Monday, October 29, 2007

File Upload not Working on First PostBack after loading Async through ASP.NET UpdatePanel

I was setting up a ASP.NET Wizard control.  The 3rd or 4th step had a file upload control on it, with a runat="server".  The entire wizard control I wrapped in an ASP.NET UpdatePanel so that the wizard was all AJAXified.  I had already fixed the "next" button for this wizard step so that it did a full postback to the server, not an asynchronous one - since I knew that was required to get a file upload to the server.  However, the file was STILL not being posted back, atleast not on the first post.  Subsequent posts would work fine.  On a whim, I looked at the Firebug console to inspect the details of the request while it was in progress (Set a breakpoint in your code somewhere, then look at the Firebug console -- you'll see a "POST" entry with info about what was posted, headers for the request, etc).  Below the POST entry, I saw a warning/error message I had never seen before:

 This page has a file upload.  However, the form tag does not have both the enctype=multipart/form-data and method=POST attributes.  The file will not be uploaded.

Hmm...  I thought about it a bit, and then looked at a normal page I had that had file upload controls on it.  Sure enough, the form tag (there is always just one in ASP.NET) had the enctype attribute set automagically by ASP.NET if ASP.NET knew there was a file upload control on the page.  Otherwise, it leaves it off.  The Async update by the UpdatePanel was loading the FileUpload ok, but wasn't adding the enctype=multipart/form-data to the form tag attributes. 

Solution: manually add the enctype to the page's form on Page_Load()

Page.Form.Attributes.Add("enctype", "multipart/form-data");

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Friday, October 12, 2007

SubSonic Central Database Issues

I like using the SubSonicCentral autoscaffold for playing around with my database. I realize that since I'm already in VS2008, often writing stored procedures in the database, I could just use Visual Studio's built in table data editor for this, but I like how the subsonic scaffold (and the autoscaffold) use the interface to make it easier to select Foreign Key columns, dates, etc. Also, the Visual Studio data editor has a tendency to make a "ghost' image of itself if I let a tooltip come up over any cell in the table, and then plunge my PC into a BSOD.

But one day recently, my SSC on my development PC just stopped working. I would get an error in App_Code\builder.abp (which signifies it is a Subsonic/Database issue) stating "Login failed for user ADAM-IMS\ASPNET". I tried resetting everything (IIS, SQL Express Server, Windows XP!) and still got this message, which cropped up randomly. I made sure EVERY Subsonic configuration was correct, and that the connection strings were correct. I made sure the databases (both my development one and Northwind, which SSC requires for some stuff) were set up with proper permissions for user ASPNET on my machine.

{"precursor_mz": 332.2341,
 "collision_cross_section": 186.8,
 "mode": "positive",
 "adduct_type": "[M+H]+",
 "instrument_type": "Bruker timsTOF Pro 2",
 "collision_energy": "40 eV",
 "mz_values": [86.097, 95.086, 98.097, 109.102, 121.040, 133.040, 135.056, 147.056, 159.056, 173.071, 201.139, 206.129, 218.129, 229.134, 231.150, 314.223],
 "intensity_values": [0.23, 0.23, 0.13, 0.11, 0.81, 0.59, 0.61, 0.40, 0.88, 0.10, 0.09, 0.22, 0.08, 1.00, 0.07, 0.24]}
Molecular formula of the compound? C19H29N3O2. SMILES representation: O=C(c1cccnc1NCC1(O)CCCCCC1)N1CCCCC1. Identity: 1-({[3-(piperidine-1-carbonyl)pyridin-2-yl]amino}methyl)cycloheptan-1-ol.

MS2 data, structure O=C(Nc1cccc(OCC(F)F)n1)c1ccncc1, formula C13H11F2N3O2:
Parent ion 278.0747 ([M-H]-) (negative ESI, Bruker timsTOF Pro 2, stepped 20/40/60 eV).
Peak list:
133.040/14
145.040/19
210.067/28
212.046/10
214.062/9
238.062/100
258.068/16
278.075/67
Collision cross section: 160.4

I finally solved the problem days later with a random, hopeless (in my opinion) act. I deleted my "ssc" virtual directory form IIS and remade it, then reset IIS. Ta-da! It started working perfectly again. I doubt this will help anyone else, but just in case I forget I'm posting it here.

UPDATE (8/1/2008): I figured out the problem with the Blue Screen of Death showing up when looking at tables in Visual Studio. Finally did the right google search and came up with this:
Thanks to Andreas Botsikas for figuring this out!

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Thursday, October 04, 2007

Setup ddclient for DynDNS and OpenDNS

After googling around a bit, and looking at different examples, I came up with a configuration for ddclient that updates both my companies DynDNS host (which I use to get access to certain intranet stuff from home) and the OpenDNS Dynamic IP address, so OpenDNS can collect stats and customize our experience, etc.  Leave a comment if you need something explained or need more info on how I set ddclient up.  (Note: Values surrounded with [brackets] are names changed to protect the innocent :-)

# Configuration file for ddclient
# /etc/ddclient.conf

daemon=300 # check every 300 seconds
syslog=yes # log update msgs to syslog

### Select one of these options to determine your IP address
## via hardware interface (if you don't have a router/firewall)
#use=if, if=eth0
## via our CheckIP server

use=web,, web-skip='Current IP Address: '

## from the status page for a linksys router/firewall
#use=linksys, fw=linksys, fw-login=admin, fw-p

#DynDNS for [dyndns_host_name, e.g. or]
[dyndns_host_name], [dyndns_host_name_2]

#Dynamic IP for [OPENDNS_NETWORK_NAME] OpenDNS account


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Tuesday, October 02, 2007

Self-signed SSL Certificate on Development PC

As I near deployment of a moderately large-scale ASP.NET 2.0 web application, I'm trying to wrap my head completely around all of the issues related to deployment.  One of the questions that keeps boiling up in my mind is how an ASP.NET web application, some of the AJAX stuff, IIS, and SSL all play nice together.